How does a story begin? Sometimes it begins with a dream, and a dreamer. Mary is one such dreamer, a little girl who learns to read by tracing the letters on the tombstone of her famous feminist mother, Mary Wollstonecraft, and whose only escape from her strict father and overbearing stepmother is through the stories she reads and imagines. Unhappy at home, she seeks independence, and at the age of 16 runs away with poet Percy Bysshe Shelley, another dreamer. Two years later, they travel to Switzerland where they meet a famous poet, Lord Byron. On a stormy summer evening, with five young people gathered around a fire, Byron suggests a contest to see who can create the best ghost story. Mary has a waking dream about a monster come to l …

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Shelf Talkers: Read Your Way to a Relaxed Thanksgiving

There’s a hard truth that people are, rightly, reluctant to discuss: Thanksgiving can be something of a mixed bag.
Sure, it’s a long weekend, right when we need it most. With summer but a distant memory and the routines of the fall starting to weigh heavily upon us a three-day weekend, with its promise of a good dinner and some relaxed time with those closest to us, seems like the answer to the early autumn ennui.
But those three days can quickly turn from warm and relaxed to intense and overscheduled. Juggling timelines, fretting over details, sweating over an unexpected intensity...and that’s just cooking your turkey dinner!

To counter this, it’s important to remember the meaning of the day: this is an opportunity to slow down and consider the blessings in our lives. To be, well, thankful.

This weekend, take some time for yourself. Take some time for self-care. Take some time to unplug, to unplan, to sequester yourself away. A few hours can make a world of difference, not just to the day, but to the coming weeks as well. Take a holiday from your holiday.

And why not plan a family trip to a local independent bookstore, followed by an afternoon of quiet reading? No screens, no pressure, just a good book, for everyone.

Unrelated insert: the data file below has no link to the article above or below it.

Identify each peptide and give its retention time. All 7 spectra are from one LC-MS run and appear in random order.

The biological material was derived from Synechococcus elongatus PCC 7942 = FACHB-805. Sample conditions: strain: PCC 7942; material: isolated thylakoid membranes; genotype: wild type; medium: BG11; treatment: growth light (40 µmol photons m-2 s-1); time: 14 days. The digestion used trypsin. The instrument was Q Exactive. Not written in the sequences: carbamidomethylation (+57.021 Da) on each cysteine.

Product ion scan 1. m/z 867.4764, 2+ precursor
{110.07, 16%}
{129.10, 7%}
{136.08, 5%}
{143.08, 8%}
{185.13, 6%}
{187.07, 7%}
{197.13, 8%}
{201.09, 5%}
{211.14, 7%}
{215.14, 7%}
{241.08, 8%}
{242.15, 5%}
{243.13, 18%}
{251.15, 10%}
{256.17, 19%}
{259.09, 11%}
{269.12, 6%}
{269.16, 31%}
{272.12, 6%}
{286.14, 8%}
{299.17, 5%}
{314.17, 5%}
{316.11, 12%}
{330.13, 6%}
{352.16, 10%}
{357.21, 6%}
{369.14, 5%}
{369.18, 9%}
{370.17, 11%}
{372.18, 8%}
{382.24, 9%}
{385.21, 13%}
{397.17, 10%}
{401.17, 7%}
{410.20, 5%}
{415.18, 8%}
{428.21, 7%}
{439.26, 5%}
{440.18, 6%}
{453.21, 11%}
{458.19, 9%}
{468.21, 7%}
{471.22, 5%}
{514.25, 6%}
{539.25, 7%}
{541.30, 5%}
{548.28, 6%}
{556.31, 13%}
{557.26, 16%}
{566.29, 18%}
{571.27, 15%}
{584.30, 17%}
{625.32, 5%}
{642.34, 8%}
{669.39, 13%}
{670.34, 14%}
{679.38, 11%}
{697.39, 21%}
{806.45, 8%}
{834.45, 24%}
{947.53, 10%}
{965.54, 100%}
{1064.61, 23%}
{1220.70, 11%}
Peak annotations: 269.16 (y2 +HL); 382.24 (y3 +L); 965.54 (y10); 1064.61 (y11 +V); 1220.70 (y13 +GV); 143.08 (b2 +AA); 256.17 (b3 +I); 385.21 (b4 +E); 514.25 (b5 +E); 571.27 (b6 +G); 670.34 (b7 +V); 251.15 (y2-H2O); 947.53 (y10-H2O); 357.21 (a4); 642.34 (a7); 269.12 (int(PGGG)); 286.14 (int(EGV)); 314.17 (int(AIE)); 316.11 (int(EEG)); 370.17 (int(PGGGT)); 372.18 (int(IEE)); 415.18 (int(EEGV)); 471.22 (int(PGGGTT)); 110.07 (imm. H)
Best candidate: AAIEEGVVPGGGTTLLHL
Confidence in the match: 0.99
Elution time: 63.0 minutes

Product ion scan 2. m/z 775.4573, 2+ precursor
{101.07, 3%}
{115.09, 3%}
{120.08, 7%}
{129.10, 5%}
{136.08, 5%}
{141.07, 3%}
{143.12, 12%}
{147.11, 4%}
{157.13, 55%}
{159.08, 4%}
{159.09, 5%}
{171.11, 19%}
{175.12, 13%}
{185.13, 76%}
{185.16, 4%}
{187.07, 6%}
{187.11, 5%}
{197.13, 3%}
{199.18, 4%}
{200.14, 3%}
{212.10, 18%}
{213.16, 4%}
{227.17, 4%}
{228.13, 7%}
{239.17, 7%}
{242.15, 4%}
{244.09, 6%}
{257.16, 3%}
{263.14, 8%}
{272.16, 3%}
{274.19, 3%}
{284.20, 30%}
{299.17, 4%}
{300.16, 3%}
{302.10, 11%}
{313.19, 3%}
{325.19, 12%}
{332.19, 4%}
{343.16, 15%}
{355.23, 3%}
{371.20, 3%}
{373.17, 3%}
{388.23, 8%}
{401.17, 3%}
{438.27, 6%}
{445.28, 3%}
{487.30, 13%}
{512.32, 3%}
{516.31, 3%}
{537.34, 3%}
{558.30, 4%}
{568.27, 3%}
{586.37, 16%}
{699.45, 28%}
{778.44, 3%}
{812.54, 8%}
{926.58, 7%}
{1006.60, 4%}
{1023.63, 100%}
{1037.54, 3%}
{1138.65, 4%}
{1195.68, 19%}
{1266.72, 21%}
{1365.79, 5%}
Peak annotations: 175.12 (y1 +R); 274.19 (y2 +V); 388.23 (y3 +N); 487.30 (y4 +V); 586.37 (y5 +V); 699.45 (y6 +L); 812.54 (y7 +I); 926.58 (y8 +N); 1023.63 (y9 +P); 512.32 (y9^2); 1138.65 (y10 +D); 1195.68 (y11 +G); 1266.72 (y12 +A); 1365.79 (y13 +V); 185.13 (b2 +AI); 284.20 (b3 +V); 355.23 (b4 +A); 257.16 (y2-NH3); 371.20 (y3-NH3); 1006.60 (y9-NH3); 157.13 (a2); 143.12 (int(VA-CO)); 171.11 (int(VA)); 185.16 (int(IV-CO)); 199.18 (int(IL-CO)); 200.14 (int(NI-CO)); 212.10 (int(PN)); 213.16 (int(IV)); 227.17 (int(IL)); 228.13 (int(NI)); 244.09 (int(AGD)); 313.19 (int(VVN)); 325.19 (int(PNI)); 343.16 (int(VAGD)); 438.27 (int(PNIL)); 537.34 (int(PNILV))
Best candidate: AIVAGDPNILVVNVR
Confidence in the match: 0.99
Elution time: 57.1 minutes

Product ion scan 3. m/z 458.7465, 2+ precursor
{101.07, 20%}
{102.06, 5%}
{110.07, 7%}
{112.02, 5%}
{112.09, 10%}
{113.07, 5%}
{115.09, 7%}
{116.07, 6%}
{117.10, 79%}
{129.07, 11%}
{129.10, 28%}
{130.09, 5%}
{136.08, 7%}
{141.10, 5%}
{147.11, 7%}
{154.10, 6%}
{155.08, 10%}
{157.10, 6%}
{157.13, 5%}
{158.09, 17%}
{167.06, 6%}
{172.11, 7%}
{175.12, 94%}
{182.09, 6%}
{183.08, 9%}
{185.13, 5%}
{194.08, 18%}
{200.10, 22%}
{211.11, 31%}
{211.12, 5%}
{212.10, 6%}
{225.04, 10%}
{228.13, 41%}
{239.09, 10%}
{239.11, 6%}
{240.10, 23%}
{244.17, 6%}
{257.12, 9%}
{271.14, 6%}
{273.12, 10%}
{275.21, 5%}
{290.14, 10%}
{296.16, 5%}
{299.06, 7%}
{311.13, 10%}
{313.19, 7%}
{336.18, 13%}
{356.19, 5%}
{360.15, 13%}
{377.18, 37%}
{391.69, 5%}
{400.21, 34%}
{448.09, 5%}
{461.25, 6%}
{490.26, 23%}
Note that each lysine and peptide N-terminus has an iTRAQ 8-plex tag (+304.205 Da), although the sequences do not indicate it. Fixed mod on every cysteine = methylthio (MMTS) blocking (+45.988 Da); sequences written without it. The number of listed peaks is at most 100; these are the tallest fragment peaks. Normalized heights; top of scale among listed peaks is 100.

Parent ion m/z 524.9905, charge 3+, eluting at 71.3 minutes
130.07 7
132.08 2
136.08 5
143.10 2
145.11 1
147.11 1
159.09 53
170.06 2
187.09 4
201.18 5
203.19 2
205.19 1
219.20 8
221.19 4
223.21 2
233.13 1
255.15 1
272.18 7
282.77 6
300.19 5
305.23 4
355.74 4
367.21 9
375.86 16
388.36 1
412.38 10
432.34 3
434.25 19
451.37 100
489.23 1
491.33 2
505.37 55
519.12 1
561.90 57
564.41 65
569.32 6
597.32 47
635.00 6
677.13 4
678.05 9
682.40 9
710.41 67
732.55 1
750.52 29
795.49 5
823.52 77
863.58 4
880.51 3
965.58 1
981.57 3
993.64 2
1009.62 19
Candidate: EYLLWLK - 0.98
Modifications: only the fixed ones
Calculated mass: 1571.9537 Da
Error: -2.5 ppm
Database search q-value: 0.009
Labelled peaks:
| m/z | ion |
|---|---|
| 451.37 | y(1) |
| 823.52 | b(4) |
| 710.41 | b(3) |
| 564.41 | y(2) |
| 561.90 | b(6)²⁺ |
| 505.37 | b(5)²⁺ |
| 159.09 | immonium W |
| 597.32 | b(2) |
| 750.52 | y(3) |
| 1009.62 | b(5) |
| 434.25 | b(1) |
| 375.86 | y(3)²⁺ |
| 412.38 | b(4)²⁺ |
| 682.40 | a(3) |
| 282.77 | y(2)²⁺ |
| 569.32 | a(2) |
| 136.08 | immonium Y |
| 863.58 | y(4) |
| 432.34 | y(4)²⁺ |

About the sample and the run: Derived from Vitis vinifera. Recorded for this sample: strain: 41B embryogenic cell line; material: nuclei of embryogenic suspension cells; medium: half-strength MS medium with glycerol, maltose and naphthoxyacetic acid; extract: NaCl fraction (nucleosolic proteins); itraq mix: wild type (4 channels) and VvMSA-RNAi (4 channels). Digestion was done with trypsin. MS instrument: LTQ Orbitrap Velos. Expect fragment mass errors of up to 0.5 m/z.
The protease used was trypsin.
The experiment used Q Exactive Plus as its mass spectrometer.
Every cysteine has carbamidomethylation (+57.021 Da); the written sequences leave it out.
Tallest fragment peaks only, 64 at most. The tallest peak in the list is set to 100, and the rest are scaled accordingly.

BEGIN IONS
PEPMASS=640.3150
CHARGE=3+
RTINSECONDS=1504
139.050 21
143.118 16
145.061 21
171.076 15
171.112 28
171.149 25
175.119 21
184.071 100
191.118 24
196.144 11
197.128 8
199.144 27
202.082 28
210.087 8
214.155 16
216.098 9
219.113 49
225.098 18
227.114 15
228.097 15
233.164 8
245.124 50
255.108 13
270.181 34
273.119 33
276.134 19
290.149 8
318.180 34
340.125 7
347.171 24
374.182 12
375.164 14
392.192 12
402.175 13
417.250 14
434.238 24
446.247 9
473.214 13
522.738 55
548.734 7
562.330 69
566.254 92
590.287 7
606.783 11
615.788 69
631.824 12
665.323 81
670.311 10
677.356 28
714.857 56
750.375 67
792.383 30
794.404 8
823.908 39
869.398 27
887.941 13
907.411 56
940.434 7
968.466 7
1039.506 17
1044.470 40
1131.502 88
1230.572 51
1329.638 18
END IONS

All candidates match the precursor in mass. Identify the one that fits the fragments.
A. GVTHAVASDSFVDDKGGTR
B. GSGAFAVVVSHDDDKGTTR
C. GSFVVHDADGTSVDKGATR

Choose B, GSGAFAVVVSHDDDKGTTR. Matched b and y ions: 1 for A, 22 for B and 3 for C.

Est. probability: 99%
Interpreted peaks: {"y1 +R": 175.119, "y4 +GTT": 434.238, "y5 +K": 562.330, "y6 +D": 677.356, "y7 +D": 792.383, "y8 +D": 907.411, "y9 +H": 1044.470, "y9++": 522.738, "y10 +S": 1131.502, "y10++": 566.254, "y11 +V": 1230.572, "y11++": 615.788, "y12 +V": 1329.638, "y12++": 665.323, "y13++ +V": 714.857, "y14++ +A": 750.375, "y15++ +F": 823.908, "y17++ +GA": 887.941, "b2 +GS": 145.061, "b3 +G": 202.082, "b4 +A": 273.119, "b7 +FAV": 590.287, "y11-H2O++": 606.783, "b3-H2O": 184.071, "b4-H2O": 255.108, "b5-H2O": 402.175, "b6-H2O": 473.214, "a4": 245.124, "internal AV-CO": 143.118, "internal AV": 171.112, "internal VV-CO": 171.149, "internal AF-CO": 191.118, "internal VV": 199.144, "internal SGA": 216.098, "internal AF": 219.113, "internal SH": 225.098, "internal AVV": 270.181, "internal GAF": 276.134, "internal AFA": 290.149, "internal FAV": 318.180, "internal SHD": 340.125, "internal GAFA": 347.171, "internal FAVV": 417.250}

Canada's independent booksellers have a few recommendations to help with your holiday within your holiday. And if you want more suggestions, just ask: there’s nothing a bookseller likes more than recommending a beloved book.

Except maybe turkey. Though that …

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The Chat with Rawi Hage

Hage, Rawi -- credit Babak Salari
TREVOR CORKUM cropped

Rawi Hage’s latest—the 2018 Scotiabank Giller Prize-longlisted Beirut Hellfire Society—follows the story of an undertaker’s son during Lebanon’s Civil War.

Quill & Quire calls Beirut Hellfire Society “a novel of tragic beauty and dark humour that is comfortable with contradiction and charged with probing philosophical insights and the luminosity of Arabic poetry. It’s a timeless story of the outcast whose act of witness chronicles the world he observes.”

Rawi Hage was born in Beirut, Lebanon. He immigrated to Canada in 1992 and now lives in Montreal. His first novel, De Niro’s Game, won the IMPAC Dublin Literary Award and was shortlisted for the Scotiabank Giller Prize and the Governor General’s Literary Award. Cockroach was the winner of the Paragraphe Hugh MacLennan Prize for Fiction and a finalist for the Governor General’s Literary Award. It was also shortlisted for the Rogers Writers’ Trust Fiction Award and the Scotiabank Giller Prize. His third novel, Carnival, was a finalist for the Writers’ Trust Award and won the Parag …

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Iona Whishaw: Out of Place

Book Cover A Sorrowful Sanctuary

A Sorrowful Sanctuary, the fifth book in Iona Whishaw's Lane Winslow Mystery Series, is finally here! Whishaw is currently touring the country with dates in Quebec City, Montreal, Ottawa, Toronto, and Hamilton from October 10 to 14. In the meantime, enjoy her recommended reading list of books in which characters—like her own Lane Winslow—find their stories in being out of place. 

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I’m fascinated by the misplaced, and I’m drawn to the stories of people who must act in places that are unfamiliar, especially when these people are affected, knowingly or unknowingly, by the influence of the past. As I selected the following books, I realized that they reflect the displacement I felt growing up in four distinct cultures and moving from place to place. My own books mirror the life of someone who has moved several times, someone who has not quite succeeded in putting down roots—mainly from a lack of practice. The trauma of war bifurcates the lives of many into branches of what existed before and what remains after; so too can the past feel like an alternate plane of existence, leaving survivors feeling fragmented as they are grafted into the circumstances of their new lives. Many of my characters have come from various sorts of wars, both personal and geopoliti …